June 18, 2024


ADM: Farmers achieve lower carbon emissions with new regenerative agriculture collaboration in Europe




ADM and Bayer last week announced an extension of their collaboration, working with farmers in a bid to drive the further adoption of regenerative agricultural practices in Europe.


Last year, the companies embarked on a feasibility study to evaluate the impact of regenerative agriculture practices in curbing carbon emissions, increasing biodiversity and improving soil health. They worked with oilseed rape farmers covering approximately 9,000 hectares in Poland to conduct an in-depth on-farm risk assessment that evaluated carbon emissions reduction potential while building grower-specific roadmaps for the transition to regenerative agriculture. This preliminary assessment showed that carbon emissions from those hectares relying on at least one regenerative agricultural practice were 15% lower than those of conventional farms. The analysis suggests that emissions reductions could be up to 40% for farmers comprehensively adopting regenerative agriculture practices.


As part of the next stage of the collaboration, the programme will expand into a broader range of crops such as corn, wheat and barley, and geographically across Eastern Europe.


Farmers will be provided with financial and technical support to implement qualifying regenerative agriculture practices, including:


    - Minimum tillage;


    - Cover crops;


    - Companion crops;


    - Nutrient management;


    - Use of organic matter / manure;


    - Crop rotation.


ADM will compensate participating farmers for each qualifying hectare, measured and verified using Bayer's digital capabilities in collaboration with Trinity Agtech's Sandy platform. The platform is a recognised solution backed by science that complies to the highest standards available in the market, with an easy-to-use tool for growers.


In addition to financial support, participating farmers receive agronomic guidance from specialised professionals. That support starts with a deep agronomical understanding of issues specific to each region in which the programme is taking place, followed by individualised on-farm assessments, where agronomists visit fields and, together with farmers, design development plans tailored for each farm. Farmers are able to share their experiences with one another and discuss different techniques during field visits and peer learning opportunities.


The 2023 feasibility programme was critical to shaping a larger-scale effort. Listening to the perspectives of growers was important to ensure all factors specific to the local region were considered, ADM stated. Primary data collection for greenhouse gas emission calculations and soil analysis with carbon sequestration measurement allowed the growers, ADM and Bayer to gain valuable insight into current environmental impacts and potential emission reduction opportunities as the programme expands.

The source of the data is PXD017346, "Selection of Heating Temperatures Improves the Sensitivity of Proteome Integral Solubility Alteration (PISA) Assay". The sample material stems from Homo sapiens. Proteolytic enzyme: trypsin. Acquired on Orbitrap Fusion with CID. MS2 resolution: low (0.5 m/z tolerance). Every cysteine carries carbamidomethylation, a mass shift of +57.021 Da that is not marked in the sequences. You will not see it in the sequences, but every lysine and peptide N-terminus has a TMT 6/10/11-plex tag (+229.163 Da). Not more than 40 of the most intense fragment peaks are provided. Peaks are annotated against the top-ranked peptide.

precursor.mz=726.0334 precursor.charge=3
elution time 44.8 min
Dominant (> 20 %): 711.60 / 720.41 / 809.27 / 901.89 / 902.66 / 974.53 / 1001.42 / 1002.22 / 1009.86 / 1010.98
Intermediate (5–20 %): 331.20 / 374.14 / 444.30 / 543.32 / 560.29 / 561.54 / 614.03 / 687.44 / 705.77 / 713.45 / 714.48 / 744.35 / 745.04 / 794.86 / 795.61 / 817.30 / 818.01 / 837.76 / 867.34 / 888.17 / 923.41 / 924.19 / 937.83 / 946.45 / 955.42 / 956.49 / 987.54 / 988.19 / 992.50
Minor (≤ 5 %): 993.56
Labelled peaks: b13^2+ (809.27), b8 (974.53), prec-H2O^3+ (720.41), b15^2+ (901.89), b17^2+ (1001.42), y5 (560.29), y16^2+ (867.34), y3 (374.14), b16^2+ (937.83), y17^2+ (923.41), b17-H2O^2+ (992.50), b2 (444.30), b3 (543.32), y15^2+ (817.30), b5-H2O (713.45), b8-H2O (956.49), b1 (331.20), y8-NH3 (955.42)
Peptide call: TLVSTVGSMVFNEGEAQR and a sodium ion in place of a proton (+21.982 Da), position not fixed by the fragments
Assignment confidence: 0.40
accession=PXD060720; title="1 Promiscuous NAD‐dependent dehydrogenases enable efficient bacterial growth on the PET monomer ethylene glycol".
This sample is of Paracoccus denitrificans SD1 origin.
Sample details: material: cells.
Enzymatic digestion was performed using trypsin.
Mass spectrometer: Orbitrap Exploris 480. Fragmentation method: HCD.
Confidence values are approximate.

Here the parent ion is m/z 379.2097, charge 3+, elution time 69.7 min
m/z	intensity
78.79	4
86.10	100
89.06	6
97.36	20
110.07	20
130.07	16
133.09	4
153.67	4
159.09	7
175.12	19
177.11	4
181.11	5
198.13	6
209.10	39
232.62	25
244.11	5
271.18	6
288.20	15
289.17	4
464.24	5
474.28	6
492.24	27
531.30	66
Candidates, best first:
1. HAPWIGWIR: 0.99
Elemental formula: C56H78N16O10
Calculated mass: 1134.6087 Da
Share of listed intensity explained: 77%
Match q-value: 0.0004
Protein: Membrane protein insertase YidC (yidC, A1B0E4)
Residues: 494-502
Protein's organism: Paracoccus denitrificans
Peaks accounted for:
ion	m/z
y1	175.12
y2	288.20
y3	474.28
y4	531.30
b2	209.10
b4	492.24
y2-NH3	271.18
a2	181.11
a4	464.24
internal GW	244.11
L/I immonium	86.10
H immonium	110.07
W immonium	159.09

"We have been practicing regenerative agriculture for 15 years. We are constantly improving things," said Karol Pietnoczka, a farmer from West Pomerania. We tested first on a smaller area and based on the results, we decided to implement it on a larger area. Thanks to these activities, our carbon footprint is lower."


"We conduct regenerative agriculture practices on the farm because it is profitable for us," said Piotr Hulanicki, a farmer from Warmia-Masuria, northeast Poland. "However, they must be well balanced with other agronomic practices to achieve farm-wide success."


Candy Siekmann, director of Climate Smart Agriculture Origination at ADM, said: "Regenerative agriculture is foundational to our leadership in sustainability and decarbonisation, and rolling out a regenerative agriculture programme in Poland is an exciting next step in our efforts. Our own research shows that a significant majority of consumers would be more likely to trust and purchase from retailers and brands that implement regenerative agriculture practices, and by coming together with great partners like Bayer, we're helping farmers – who are at the heart of our business – meet that demand.


"We're looking forward to working with Bayer to promote an economically attractive model, where business and farmers can work together to build a more resilient, sustainable supply chain with a lower carbon footprint."


Lionnel Alexandre, Carbon Business Lead (EMEA) for Bayer, said: "Developing a project with ADM in Europe on regenerative agriculture has a strong meaning for us as it showcases the importance of building a robust and committed value chain approach, where all players work for a common goal. Bayer's solution, combines digital, advanced science and agronomy capabilities, while leveraging the best experts and partners across Europe. This brings to our clients, such as ADM, the best assets to support first-in-class projects around regenerative agriculture."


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